Courts begin unpacking graft cases from cold storage
Monday, October 4th, 2021 00:00 | 3 mins read
In the past month alone, ominous but glad tidings have emerged from the courts. In quick order, courts have dispatched several corruption cases.
They have rendered judgements that have sent shockwaves to those who have, for years, smugly immobilised corruption cases against them in court.
The latest was the case of the Youth Enterprise Development Fund. A businessman named Mukuria Ngamau, was fined Sh881 million, and jailed for 13 years, for defrauding the fund of Sh180 million through his company, Quorandum Ltd.
The court ruled part of the fine be used to refund the fund’s stolen cash.
Shortly before that, another judgement was rendered in a high-profile case. Former Sports CS Hassan Wario, was fined Sh3.6 million or spend six years in jail, for abuse of office during the Rio Olympics.
His co-accused, Stephen Soi, who was charged with fraud, was fined Sh118 million or spend 17 years in jail in default. Soi was the Olympic team leader.
The former high-flying director of Kemri, Davy Koech, was fined Sh19.6 million or to serve a six-year jail term in default for fraudulent acquisition of public property. Dr Koech was accused of transferring Sh19.6 million from Kemri to his personal accounts to pay his children’s fees when he was the director.
The Directorate of Public Prosecutions is unhappy with the judgement and wants it enhanced.
There are some notable takeaways from the judgements. One, the severity of the sentences. Those convicted were given long jail terms as well as huge fines. Some were condemned to return the monies acquired corruptly.
Secondly, corruption cases are finally moving. Some of them have been meandering their way in courts for years.
As has been happening to the corruption cases in the Judiciary, there has been zero motivation by both judges and prosecutors to move the cases forward.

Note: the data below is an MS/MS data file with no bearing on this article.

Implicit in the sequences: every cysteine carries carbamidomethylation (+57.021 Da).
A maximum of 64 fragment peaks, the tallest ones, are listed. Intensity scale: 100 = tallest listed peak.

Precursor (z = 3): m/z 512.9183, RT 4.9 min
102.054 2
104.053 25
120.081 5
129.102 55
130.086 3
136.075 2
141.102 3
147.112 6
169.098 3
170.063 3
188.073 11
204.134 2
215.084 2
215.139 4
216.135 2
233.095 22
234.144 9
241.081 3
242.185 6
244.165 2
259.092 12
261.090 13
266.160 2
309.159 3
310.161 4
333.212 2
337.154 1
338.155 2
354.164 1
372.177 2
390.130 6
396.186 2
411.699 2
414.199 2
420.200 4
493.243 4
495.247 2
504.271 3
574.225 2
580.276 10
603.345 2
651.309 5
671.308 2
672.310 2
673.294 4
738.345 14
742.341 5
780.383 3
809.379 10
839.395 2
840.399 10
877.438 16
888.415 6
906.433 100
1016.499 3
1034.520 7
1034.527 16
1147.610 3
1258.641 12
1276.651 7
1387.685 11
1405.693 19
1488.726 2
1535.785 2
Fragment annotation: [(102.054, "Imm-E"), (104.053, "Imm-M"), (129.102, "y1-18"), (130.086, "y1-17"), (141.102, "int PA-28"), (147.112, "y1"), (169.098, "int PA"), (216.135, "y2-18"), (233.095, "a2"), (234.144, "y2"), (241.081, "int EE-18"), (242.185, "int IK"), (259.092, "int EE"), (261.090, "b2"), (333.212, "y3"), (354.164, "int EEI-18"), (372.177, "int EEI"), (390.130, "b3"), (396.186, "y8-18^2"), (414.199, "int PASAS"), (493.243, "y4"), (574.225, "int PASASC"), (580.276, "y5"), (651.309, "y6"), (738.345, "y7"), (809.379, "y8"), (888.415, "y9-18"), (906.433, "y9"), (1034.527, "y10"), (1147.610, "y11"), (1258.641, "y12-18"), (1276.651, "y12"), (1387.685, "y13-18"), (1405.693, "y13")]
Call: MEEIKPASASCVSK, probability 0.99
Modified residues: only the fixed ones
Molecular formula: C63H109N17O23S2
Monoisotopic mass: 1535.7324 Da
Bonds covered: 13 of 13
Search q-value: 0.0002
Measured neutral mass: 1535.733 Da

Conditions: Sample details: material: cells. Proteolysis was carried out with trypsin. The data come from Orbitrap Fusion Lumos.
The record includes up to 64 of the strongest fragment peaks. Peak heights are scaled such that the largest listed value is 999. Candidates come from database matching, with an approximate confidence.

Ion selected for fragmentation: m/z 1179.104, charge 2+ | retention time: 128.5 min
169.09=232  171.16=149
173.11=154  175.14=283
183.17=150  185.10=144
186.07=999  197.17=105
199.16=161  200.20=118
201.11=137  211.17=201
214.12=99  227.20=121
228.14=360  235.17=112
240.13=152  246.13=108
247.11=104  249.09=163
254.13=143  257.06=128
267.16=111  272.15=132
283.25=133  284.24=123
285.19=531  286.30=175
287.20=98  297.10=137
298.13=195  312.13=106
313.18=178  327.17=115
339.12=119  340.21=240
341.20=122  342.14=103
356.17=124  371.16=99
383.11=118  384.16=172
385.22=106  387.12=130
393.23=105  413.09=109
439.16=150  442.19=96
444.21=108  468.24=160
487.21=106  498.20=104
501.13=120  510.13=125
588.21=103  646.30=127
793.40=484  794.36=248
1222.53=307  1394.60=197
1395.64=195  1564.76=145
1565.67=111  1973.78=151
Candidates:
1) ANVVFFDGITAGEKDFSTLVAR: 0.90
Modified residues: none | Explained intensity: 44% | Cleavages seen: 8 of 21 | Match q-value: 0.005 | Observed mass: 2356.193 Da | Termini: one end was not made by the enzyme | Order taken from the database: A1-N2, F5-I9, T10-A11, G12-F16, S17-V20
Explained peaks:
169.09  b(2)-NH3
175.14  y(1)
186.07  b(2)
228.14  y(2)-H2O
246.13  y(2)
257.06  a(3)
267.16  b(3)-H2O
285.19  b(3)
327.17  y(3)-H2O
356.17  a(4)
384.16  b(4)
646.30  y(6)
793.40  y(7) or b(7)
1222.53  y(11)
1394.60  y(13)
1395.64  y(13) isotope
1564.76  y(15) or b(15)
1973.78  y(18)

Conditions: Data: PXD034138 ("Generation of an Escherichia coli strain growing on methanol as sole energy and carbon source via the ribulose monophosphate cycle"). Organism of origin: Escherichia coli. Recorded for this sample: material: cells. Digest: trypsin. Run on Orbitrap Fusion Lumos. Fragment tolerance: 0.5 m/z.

Third, these are big cases. Previously, the courts have been dealing harshly with low-level accounting and procurement officers in public offices, who have been accused of stealing what were really measly amounts.
The big fish have always manouvred their way around the courts to keep cases perpetually in limbo.
Further, these cases have involved substantial amounts of money. Again, the big money cases have moved little, probably because the perpetrators have the financial muscle to keep the cases entangled in the judicial system ad infinitum.
The Judiciary should work more closely with the Asset Recovery Agency (ARA) that has been quietly making the corrupt pay by confiscating their ill-gotten wealth.
The Judiciary and ARA are a tag team in the battle against graft. Indeed, it would work very well if the ARA was able to dispossess those with ill-gotten wealth as early as possible when they are fingered by the investigating agencies.
This will stop the corrupt from using the ill-gotten wealth to frustrate justice as they have been so able to do up to now.
The bottom line is that those with graft cases in the courts are no longer sitting pretty.
For too long, the corrupt have taken comfort in the fact that the Judiciary was place where you keep your case packed forever, as long as you paid the requisite “parking fees.”
The omens are good that this is changing, and the wheels of justice are finally beginning to turn.
It seems that the Judiciary has decided to become fully enjoined in the battle against corruption, which has floundered again and again in the courts.
Chief Justice Martha Koome is living up to her vow that there will be no more parking fees paid for stalling cases. She should be encouraged to stay the course as corruption is ferocious when wounded. For now, it seems that the genie is out of the bottle. — [email protected]